If you’re a regular visitor of this website, you might have seen Scottish twin brothers Michael and Andrew Truscott before as members of the incredible, but no longer existing band The Seventeenth Century from Glasgow. You might also know Ryan Joseph Burns, who played guitar in the band. Well, the Truscott brothers are back! As Kinbrae, they bring a mixture of brass, acoustic guitar, percussion and musique concrète, to create a very experimental yet accessible form of ambient, classical music.

I spoke with Andrew about the end of The Seventeenth Century and the birth of Kinbrae. “The band just ran its course and came to a quiet end a few years ago now – it was meant to be. I think it’s safe to say that I had some of the best times of my life with The Seventeenth Century, especially when we toured The Netherlands. But we were also pretty lazy and could have done a bit more in terms of releasing music etc – we were more interested in the partying side of things. We were young and enjoyed ourselves.”

“I guess after all that came to an end I was just keen to keep doing music and it made sense to do a project with Mike. I was still playing drums in a few other bands but I guess I realised that I wanted to be more than just a drummer – I wanted to try to write my own material and experiment with sounds. We did a rework of a Nils Frahm song where Mike scored a brass part to it and I mixed in some percussive field recordings and we just really enjoyed doing it. We got some great feedback from it and that lead to us writing our own music. I was always worried I was too naive in terms of song writing and playing other instruments, but I think in some ways that’s a good thing – I discover more that way I think.”

“Minimalist, ambient music has always been the most influential to us.” A huge range of artists and musicians influences the Truscotts. “Jim White of the Dirty Three was the first drummer that really blew my mind in terms of how to approach the drum kit; his flowing, jazz-improv style is just incredible. The approach of Wilco’s Glenn Kotche to making your own percussion and use of contact mics and found sounds is pretty inspiring as well. Mike’s first influence was a cornet player called Philip McCann, who focused on tone and getting the most out of the sound of the instrument. Other artists include Nils Frahm, Hauschka, Lubomyr Melnyk, Max Richter, Can, Arthur Russell, GY!BE and Peter Broderick amongst others.”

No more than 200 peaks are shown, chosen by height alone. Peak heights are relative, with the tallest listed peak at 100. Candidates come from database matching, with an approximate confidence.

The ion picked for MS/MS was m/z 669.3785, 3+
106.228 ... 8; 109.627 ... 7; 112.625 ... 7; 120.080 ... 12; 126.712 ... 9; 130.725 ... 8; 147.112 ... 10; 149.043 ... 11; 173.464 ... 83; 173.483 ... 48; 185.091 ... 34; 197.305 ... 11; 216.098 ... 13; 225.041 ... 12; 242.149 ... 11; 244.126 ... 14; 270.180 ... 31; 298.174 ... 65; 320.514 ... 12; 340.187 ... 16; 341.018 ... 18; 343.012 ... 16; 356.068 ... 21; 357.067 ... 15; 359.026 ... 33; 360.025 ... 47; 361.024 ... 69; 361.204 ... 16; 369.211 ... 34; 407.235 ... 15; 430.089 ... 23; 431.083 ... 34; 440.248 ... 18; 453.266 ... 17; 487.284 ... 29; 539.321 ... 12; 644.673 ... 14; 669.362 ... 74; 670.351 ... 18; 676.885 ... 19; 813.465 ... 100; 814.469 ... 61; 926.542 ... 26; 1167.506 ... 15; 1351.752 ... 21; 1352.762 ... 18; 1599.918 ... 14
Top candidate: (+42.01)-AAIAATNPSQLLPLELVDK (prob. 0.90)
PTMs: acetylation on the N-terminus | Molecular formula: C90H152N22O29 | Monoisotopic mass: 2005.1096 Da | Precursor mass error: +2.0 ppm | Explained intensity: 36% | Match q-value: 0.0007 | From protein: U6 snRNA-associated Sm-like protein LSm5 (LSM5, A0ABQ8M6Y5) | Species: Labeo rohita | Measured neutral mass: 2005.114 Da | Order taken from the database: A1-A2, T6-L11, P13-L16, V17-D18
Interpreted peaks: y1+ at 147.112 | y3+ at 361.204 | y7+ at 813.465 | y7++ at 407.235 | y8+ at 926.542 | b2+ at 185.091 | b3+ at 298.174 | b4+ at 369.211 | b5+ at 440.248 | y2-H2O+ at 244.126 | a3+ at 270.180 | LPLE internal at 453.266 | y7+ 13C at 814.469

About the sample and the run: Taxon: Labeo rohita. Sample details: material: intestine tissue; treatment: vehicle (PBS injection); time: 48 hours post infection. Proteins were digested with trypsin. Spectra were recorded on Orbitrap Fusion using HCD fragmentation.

The brothers love the simplistic approach. “The emphasis is on melody and the use of harmony. Live shows are particularly enjoyable for us as we can improvise and play around with song structures. There is a lot of freedom in the music we play and the fact that every performance is different has always been appealing. We both love the relationship between music (particularly instrumental music) and imagery/photography as well. We both studied music so have always listened to a wide range of music. We have always shared a passion for music and have had similar tastes in artists and styles from a young age.”

Talking about a young age: It was a friend’s sister who was the final push for Andrew to start drumming in high school. “Mike started playing Cornet when he was 10 and spent time playing in brass bands for a few years. After that he started picking up other instruments and enjoyed the challenges in learning them. I started playing drums in my first year of high school; I think I was around 13 years old or something. I remember my friend’s sister, who was a few years old than us, said she liked drummers so I had good motivation to start.”